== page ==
Cooperation Must Recognize And Overcome Differences
By Brock Bernstein
Cooperative studies are an attractive tool for fishery management because of their potential for reducing conflict, improving the knowledge base for management decisions, and attracting additional sources of funding and expertise.
The opinion pieces presented in NFCC’s discussion series on cooperative studies and our evaluation of case studies nationwide (click here for full report) describe how cooperative data collection and research initiatives have helped fishery stakeholders to achieve these and other benefits. They also demonstrate that participants in cooperative studies bring to these efforts their distinct perspectives and goals. Failure to acknowledge and understand such differences will reduce the likelihood that cooperative studies will succeed.
What motivates some fishery stakeholders to work with others who often hold very different and sometimes opposing perspectives? Fishermen, fishery managers and conservation advocates each have different reasons for becoming involved in cooperative studies.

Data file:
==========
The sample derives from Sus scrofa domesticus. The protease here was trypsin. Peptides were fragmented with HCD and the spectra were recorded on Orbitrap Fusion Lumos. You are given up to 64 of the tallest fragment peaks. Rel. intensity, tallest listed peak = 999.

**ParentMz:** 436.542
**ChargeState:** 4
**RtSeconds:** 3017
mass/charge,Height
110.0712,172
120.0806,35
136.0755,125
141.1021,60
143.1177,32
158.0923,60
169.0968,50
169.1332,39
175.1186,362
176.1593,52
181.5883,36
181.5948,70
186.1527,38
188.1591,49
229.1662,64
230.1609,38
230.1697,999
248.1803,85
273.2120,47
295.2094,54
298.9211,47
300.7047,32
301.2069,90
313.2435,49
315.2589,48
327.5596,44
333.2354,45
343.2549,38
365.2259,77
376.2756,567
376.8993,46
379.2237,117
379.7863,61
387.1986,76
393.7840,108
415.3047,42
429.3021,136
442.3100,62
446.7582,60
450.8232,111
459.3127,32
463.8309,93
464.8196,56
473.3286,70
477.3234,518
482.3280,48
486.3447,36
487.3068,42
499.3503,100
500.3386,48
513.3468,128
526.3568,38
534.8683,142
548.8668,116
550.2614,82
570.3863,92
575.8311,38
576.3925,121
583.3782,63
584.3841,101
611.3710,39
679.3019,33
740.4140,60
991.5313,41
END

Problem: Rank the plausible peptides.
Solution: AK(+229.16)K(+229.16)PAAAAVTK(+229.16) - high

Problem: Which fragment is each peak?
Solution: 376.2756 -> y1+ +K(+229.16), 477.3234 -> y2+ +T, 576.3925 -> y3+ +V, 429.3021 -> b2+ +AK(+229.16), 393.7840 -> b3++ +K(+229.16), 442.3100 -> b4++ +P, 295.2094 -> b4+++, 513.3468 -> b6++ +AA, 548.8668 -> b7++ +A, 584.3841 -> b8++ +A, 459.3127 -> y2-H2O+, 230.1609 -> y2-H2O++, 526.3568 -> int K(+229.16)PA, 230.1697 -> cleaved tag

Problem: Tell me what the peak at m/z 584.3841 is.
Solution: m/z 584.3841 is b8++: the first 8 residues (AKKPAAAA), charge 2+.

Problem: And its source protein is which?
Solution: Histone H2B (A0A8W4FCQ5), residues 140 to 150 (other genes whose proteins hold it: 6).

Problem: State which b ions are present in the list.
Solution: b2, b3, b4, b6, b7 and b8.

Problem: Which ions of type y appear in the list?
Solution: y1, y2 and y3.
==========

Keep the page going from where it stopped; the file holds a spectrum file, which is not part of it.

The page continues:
Fishermen are usually motivated to participate in cooperative studies by some combination of economic self-interest and a desire for validation, empowerment, and credibility.
A desire to gain relief from painful short-term economic impacts due to current or threatened restrictions on catch levels and fishing activity is a powerful motivation for fishermen to collaborate with scientists and managers. For example, sink gillnet fishermen in New England became deeply involved in experiments to develop an alarm device that would reduce harbor porpoise entanglements in gillnets. By demonstrating that the alarm devices, or “pingers,” were effective porpoise deterrents, their efforts forestalled the imposition of time-area closures that would have had a significant economic impact on their fishery (click here to access the case study). The fishing industry is often criticized for its short-term economic perspective, but this is a normal and understandable reaction to economic reality. Fishing is a business and, like any other business, it will fail if revenues do not exceed costs.
While short-term economic considerations often dominate fishermen’s attitudes toward the business and the resource (especially during a crisis), fishermen also have long-term economic interests in improving the sustainability of fisheries and thereby an assurance of future income. This interest also influences their willingness to participate in cooperative studies. For example, industry commitment to the large-scale tagging programs developed for highly migratory species in the Atlantic was originally motivated both by the novelty of participating in scientific research and the expectation that the data would provide the information needed to sustain catch over the long term (click here to access the case study).